Made a mistake with Danish oil on Teak veneer and hopefully won't make another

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I sanded a very lightly stained inherited mid century teak veneer coffee table with 220 grit followed by 600, I applied a coat of Danish oil, waited 10 min, rubbed down with paper towel, waited a day, did the second coat (again waited 10 min and then rubbed off excess). All was beautiful. And then 4 hours later disaster and this is when I went off course.

I noticed a dark scratch on the wood that I had missed. I sanded the spot out, with 220 and 600, and then tried dabbing the Danish oil in and wiping off, and then a day later, applied the second coat to try and catch up, but there is a dip and a colour difference. This morning I tried a third coat on the entire table - still a dip.

So, I went and bought paint thinner (mineral spirit base) as everything else is sold out and put one coat of mineral spirits on that entire leaf. My intent was to remove the Danish oil on the leaf, sand at 600 and then re-coat the leaf until it caught up (3 coats) and then do a 4th.

I am a complete newbie - the mineral spirits don't appear to be doing anything. I rubbed it on and let it dry, the putty knife is coming off clean when I do a gentle scrape.

All advice will be appreciated. IMG_4607.pdf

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Once the varnish in the Danish oil has cured, thinner will do nothing to remove it. My suggestion would be to gently sand the entire panel with 400-600 grit, trying to avoid cutting through the veneer. Even with tinted Danish oil you may be able to get a reasonable color match by sanding only the part that has the scratch, but sand the entire face of it. When the surface looks evenly colored, then try to re-apply the Danish oil.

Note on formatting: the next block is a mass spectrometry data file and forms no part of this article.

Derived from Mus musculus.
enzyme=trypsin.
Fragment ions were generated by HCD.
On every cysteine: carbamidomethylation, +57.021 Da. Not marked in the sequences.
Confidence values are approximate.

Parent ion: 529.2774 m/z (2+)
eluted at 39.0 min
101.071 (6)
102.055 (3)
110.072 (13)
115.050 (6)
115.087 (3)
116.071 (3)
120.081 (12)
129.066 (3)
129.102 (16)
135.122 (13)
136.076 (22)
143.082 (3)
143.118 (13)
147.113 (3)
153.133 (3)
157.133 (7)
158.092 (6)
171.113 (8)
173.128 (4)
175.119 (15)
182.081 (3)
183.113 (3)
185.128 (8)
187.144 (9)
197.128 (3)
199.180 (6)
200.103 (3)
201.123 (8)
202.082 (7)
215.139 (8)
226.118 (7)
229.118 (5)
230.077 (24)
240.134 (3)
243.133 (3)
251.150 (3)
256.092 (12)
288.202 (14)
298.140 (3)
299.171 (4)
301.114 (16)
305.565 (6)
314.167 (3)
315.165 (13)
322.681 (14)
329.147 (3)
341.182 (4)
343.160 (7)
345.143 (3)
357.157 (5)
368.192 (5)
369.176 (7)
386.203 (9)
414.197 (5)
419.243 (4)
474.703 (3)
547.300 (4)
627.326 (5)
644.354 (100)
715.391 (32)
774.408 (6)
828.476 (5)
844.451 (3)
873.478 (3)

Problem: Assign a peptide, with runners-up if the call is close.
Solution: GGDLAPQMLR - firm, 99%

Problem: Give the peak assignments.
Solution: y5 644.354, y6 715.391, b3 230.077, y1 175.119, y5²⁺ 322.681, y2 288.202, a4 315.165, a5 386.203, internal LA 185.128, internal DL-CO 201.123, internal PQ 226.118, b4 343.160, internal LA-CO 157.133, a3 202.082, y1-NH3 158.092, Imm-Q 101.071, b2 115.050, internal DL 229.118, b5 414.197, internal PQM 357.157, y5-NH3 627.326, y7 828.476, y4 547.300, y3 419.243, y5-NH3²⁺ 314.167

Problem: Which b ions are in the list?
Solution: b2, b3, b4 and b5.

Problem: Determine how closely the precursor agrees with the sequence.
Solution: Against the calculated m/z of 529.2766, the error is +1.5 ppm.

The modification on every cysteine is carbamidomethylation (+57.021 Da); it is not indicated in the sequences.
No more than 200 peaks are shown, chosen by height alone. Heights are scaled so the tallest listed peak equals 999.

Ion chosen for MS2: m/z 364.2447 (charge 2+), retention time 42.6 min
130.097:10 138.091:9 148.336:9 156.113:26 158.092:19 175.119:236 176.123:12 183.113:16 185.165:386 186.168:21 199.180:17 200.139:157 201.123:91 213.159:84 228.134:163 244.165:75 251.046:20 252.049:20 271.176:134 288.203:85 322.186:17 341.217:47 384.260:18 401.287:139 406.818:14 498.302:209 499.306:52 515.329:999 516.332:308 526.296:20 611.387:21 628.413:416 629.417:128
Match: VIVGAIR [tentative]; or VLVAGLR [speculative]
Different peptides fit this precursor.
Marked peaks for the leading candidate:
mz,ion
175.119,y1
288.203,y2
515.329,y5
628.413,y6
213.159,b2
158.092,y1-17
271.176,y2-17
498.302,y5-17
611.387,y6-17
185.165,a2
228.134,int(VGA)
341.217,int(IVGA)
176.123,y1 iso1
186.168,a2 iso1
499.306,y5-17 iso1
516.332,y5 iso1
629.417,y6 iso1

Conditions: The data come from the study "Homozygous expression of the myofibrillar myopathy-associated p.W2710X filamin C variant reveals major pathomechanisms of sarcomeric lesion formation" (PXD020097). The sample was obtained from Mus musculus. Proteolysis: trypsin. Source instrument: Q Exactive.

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Set that out side and get a suntan.

Teak changes color drastically with sun exposure. What happened is you sanded off the oxidized layer of wood and you are seeing the un-oxidized color of the wood. If you want to even things up put some towels on the table to isolate the lighter area and get some sun exposure on the lighter colored refinished spot.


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Don't do any more sanding. Your piece looks like it's veneered and any additional sanding may cause you to sand through the veneer.

I'd try and even out the color with some sun exposure if that doesn't work then possibly address some additional sanding.

Once you sand through the veneer it's game over there is no fixing it.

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What evidence do we have that this is veneer? That V groove is deeper than most commercial veneer. Teak is not likely to let a ton of glue through like some species. 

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It is veneer - I did do some sanding (just came back to this forum and saw the warnings, yikes). I also did a bit of steaming to try and take out the hollow. I don't think I really took much of the wood off - mostly the oil (changed out a lot of sandpaper). I'm just going to live with it as is....not try to fix the dent any more than I have (the steaming worked to take about 1/2 of the depth out), and I know it will be a bit weird looking right there, but I'd rather live with a small imperfection than ruin it more. I've attached a pic of what it looks like now. It is sanded to 600 grit and I'll put the first coat of Danish Oil on tomorrow and then then 2nd 24 hr later, and then the 3rd and it (fingers crossed) will match.

Hopefully I'm on the right track, but I'll take a look here again before tomorrow's oiling.

Thank you everyone, it is really nice to know you are all out there with all of your experience



IMG_4669.pdf IMG_4668.pdf IMG_4667.pdf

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